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Creating More Residency Positions Will Help Improve the Physician Shortage

Posted on: August 31, 2017


written by

Claire Cavanaugh

More Residency Positions Smaller

By 2030, the U.S. is expected to be short 40,800 to 104,900 doctors. As healthcare providers and facilities around the country work to combat issues stemming from this physician shortage, both groups have pursued several solutions.

More nurse practitioners (NPs) and physician assistants (PAs) are stepping up to offer their diverse skill sets and high quality of care. More providers are going locum to increase their availability to understaffed facilities. More hospitals, practices, and companies are hiring locums to meet their staffing needs. Despite the value these options hold, there is always more to be done.

When considering certain causes of the shortage, physicians’ lengthy education and training process — which typically amounts to nearly a decade — cannot be ignored. Furthermore, once they have finished school, physicians struggle to find open residency positions. Making more residency positions available will release new physicians into the workforce sooner and will ultimately help improve the physician shortage. Action has begun, but it is in need of a push to continue making progress.

The Breakdown

The number of Medicare-sponsored residency slots has been capped since 1997. This year, more than 43,000 applicants registered for the National Resident Matching Program (NRMP), while only 31,000 positions were offered.

“That's almost 12,000 physicians this year who could've alleviated shortages in primary care, surgical subspecialties, and underserved populations,” explained radiologist Nisha Mehta, MD, in a Facebook post.

According to a press release from the NRMP, 2017 was a record-breaking year for residency matches. However, those 12,000 applicants would have been incredible assets in the effort to provide care in facilities suffering the effects of the shortage.

In the 2017 NRMP Match Week Supplemental Offer and Acceptance Program (SOAP), 1,076 more offers were accepted. The remaining unmatched applicants represent opportunities to better meet the needs of facilities around the country, which would directly fight the shortage of physicians. The doctors are available, but without the residency positions to take them on, their talents go unused.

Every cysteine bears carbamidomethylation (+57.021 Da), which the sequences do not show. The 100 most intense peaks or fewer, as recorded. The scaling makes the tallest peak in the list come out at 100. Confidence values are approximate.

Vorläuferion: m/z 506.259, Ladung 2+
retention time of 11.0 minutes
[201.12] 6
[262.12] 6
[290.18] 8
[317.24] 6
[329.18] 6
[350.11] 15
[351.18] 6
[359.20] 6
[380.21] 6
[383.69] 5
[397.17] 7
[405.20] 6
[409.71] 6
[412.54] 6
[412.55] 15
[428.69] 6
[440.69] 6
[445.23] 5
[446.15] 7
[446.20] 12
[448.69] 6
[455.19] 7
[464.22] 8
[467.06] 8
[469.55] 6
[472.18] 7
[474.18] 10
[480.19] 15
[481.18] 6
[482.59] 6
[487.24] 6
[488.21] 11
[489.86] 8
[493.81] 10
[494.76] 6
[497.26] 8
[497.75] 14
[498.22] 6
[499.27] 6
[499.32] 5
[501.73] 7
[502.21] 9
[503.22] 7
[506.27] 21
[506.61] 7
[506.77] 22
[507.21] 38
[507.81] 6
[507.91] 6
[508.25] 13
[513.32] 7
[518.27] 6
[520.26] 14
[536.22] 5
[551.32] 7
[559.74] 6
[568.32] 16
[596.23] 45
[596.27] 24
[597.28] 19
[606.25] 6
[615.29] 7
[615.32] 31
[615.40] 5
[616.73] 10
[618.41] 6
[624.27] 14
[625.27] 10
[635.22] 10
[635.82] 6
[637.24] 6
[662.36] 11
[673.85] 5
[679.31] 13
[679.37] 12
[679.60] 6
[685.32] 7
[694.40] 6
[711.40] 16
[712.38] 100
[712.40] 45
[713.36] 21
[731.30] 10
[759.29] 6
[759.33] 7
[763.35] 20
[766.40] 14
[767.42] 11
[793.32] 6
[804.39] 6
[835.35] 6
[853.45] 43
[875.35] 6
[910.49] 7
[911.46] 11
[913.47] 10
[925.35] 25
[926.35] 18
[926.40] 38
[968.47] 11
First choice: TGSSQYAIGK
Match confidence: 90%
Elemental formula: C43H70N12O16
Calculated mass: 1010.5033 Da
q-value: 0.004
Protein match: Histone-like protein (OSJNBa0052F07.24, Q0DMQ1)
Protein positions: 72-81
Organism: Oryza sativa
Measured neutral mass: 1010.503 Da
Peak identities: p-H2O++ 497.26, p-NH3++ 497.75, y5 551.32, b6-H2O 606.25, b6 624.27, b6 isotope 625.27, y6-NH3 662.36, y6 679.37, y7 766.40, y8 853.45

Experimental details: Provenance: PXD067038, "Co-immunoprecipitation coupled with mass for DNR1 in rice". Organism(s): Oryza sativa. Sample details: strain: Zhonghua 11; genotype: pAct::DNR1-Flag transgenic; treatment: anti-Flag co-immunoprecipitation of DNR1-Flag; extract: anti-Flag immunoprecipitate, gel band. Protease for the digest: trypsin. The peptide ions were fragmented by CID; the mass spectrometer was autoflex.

A Possible Solution

Senator Bill Nelson, Minority Leaders Charles Schumer and Dean Heller, and Representatives Joseph Crowley and Ryan Costello introduced the Resident Physician Shortage Reduction Act of 2017, a bipartisan bill with the intent of increasing the number of Medicare-supported training positions for medical residents by 3,000 per year over five years.

The legislation was introduced on May 1, 2017. But aside from a few referrals over the week of its conception, no other action has been taken to move forward.

You Can Help

In support of bills that increase Medicare-funded graduate medical education (GME) residency positions, the American Association of Colleges of Osteopathic Medicine (AACOM) has endorsed the Resident Physician Shortage Reduction Act of 2017. Furthermore, the AACOM is encouraging fellow supporters to do their part in getting the bill closer to passage.

In doing so, they have provided a contact form that can be used to contact members of Congress. By filling out the form yourself, you can reach out to individual members, whether you want to ask them to support the legislation or thank them for backing it.

With more available residency positions, more physicians will become accessible to short-staffed facilities, and faster. Whether you are a facility struggling to stay staffed through the shortage or a provider stepping up to help combat it, you can help move this legislation forward today in a matter of minutes.

How have you experienced the effects of the physician shortage? What are your thoughts on the Resident Physician Shortage Reduction Act of 2017? Share with us on Twitter.

Claire Cavanaugh
About Claire Cavanaugh

Claire Cavanaugh was formerly the copywriter at Barton Associates' Peabody, MA, headquarters. She joined Barton after four years of blogging as a student ambassador for St. Michael's College, where she received a bachelor of arts in media studies, journalism, and digital arts.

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